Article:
Judith Butler’s discussion of identity as “a stylized repetition of acts”[3] seems to be in conversation with a lot of what I observed in my own little anecdote, and what Schneider is talking about in navigating the murky waters of reenactment.  There is something dismissive about the way most of us would talk about the second time around.  It’s an interesting contradiction of our postmodern sensibilities, in that we are so comfortable with simulacrum in our daily, mass-produced life, but there seem to be places where we draw the line and say at those things that aren’t really real, that aren’t authentic or original.  But in Butler’s sense, nothing we ever do is truly original – our very identities are a sedimentation of simulacra built up through decades and centuries of repetition.  And then, when we in the theatre rehearse and rehearse and rehearse, all in an attempt to produce the illusion of the first time, we add a layer of sediment to our behavior.  Think about revivals.  Think about tours.  Think about cast members being replaced midway through a run.  Iterations of the “original” are almost infinite in a theatrical sense.  And then, these reenactors, have their own layers to add – whether they acknowledge their touristy allure, or dedicate themselves to serious authenticity.  Historical events happen for the first and only time, but then, as the truism goes, we are doomed to repeat them – either on a historical scale or in unending recounting and reenacting.  And even historical events make reference to past events, past speeches, past people.  One would be hard pressed to point to any event that could truly stand on its own.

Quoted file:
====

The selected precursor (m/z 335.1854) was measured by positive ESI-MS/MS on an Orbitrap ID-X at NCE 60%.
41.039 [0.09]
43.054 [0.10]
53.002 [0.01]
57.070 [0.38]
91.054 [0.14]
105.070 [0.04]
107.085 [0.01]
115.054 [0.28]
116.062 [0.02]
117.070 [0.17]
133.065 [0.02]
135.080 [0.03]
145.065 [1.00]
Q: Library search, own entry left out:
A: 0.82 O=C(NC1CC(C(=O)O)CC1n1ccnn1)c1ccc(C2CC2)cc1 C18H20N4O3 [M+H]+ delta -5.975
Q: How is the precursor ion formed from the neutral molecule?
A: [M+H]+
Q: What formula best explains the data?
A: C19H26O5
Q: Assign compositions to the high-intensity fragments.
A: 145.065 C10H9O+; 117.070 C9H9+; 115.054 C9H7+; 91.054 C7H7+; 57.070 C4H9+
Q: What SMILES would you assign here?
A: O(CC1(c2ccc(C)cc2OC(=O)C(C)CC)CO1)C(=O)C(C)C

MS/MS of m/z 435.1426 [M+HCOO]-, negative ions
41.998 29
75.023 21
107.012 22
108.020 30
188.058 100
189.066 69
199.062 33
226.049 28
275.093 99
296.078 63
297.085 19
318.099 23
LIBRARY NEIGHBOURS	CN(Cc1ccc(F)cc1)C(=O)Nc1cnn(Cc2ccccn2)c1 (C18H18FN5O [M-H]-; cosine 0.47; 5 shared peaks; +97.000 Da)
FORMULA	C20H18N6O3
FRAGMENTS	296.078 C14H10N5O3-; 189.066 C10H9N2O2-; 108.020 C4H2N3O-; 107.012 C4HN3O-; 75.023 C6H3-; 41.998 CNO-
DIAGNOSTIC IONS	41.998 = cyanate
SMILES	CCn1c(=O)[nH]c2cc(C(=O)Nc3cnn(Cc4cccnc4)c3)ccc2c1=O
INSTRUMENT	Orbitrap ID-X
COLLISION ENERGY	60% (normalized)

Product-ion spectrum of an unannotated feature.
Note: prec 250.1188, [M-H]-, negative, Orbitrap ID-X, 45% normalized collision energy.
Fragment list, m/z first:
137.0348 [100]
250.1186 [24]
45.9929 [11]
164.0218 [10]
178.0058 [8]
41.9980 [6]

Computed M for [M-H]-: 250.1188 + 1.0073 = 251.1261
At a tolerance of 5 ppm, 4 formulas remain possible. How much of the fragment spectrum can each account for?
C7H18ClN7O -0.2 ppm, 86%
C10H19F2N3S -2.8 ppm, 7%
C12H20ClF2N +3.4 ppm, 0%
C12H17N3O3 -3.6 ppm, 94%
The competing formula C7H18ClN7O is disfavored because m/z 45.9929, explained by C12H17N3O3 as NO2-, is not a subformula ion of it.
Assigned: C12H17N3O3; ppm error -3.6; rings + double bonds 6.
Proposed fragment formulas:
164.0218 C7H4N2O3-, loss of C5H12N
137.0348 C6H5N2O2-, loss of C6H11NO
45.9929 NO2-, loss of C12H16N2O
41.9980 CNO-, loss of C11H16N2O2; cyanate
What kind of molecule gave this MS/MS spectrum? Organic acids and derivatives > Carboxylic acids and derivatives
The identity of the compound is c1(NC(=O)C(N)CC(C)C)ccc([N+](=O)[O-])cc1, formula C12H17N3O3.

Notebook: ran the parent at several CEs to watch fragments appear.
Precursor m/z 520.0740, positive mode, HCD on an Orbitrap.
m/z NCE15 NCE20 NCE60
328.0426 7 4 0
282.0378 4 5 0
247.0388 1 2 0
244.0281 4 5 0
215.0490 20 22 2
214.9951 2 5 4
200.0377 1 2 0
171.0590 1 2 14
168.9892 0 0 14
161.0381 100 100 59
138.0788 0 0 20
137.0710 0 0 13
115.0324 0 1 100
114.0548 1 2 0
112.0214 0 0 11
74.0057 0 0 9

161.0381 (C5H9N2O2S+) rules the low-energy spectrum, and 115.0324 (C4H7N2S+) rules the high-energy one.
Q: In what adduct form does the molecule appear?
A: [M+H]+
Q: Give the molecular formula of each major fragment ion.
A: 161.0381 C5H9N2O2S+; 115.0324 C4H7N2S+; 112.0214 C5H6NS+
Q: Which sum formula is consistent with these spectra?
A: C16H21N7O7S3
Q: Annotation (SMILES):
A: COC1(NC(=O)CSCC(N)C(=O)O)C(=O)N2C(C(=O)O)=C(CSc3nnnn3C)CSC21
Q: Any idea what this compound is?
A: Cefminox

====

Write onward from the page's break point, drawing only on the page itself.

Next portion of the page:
But does this constant referentiality devalue the reenactment?  Is it merely a precondition of existing in a world built out of performances?  Is there ever really an original?  How far back must historiography reach to find the roots of any given historical or theatrical impulse?  Is consciousness of our relationship to the “original” necessary to give the reenactment validity?  I found myself particularly interested in the protests Schneider discusses in her Afterword for this very reason.  The acknowledgement of their deliberate anachronism is a powerful tool in demonstrating the way in which we as a people have been reenacting our own flawed history, since the same fights from the past have so much to say to contemporary issues, so by foregrounding the out-of-time-ness of the argument, we can draw attention to the repetition that believes itself to be originality. "The ‘performance’ of history can create a rupture in the safe contemporary evaluations of the past and conceptions of the future"[4]  There is something important in the conscious reenacting impulse that forces the now into a dialogue with the what was and the could be.  So perhaps it is the level of consciousness on the part of both performer and observer, rather than the reenactment itself that becomes the most compelling and useful element in terms of the effect of reenactment on history itself.  This extends queering of identity into queering of place in history and place in time, which allows us to look at ourselves in non-linear terms, feeding on anachronism as a tool for understanding rather than as a mistake or an affront against the rigid forward motion of time.

[1] Rebecca Schneider, Performing Remains: Art and War in Times of Theatrical Reenactment, (New York and London: Routledge, 2011) 10.
[2] Schneider 180.
[3] Judith Butler, “Performative Acts and Gender Constitution: An Essay in Phenomenology and Feminist Theory,” Theatre Journal(40:1988, 519-531) 519,
[4] Paige Sarlin quoted in Schneider 185.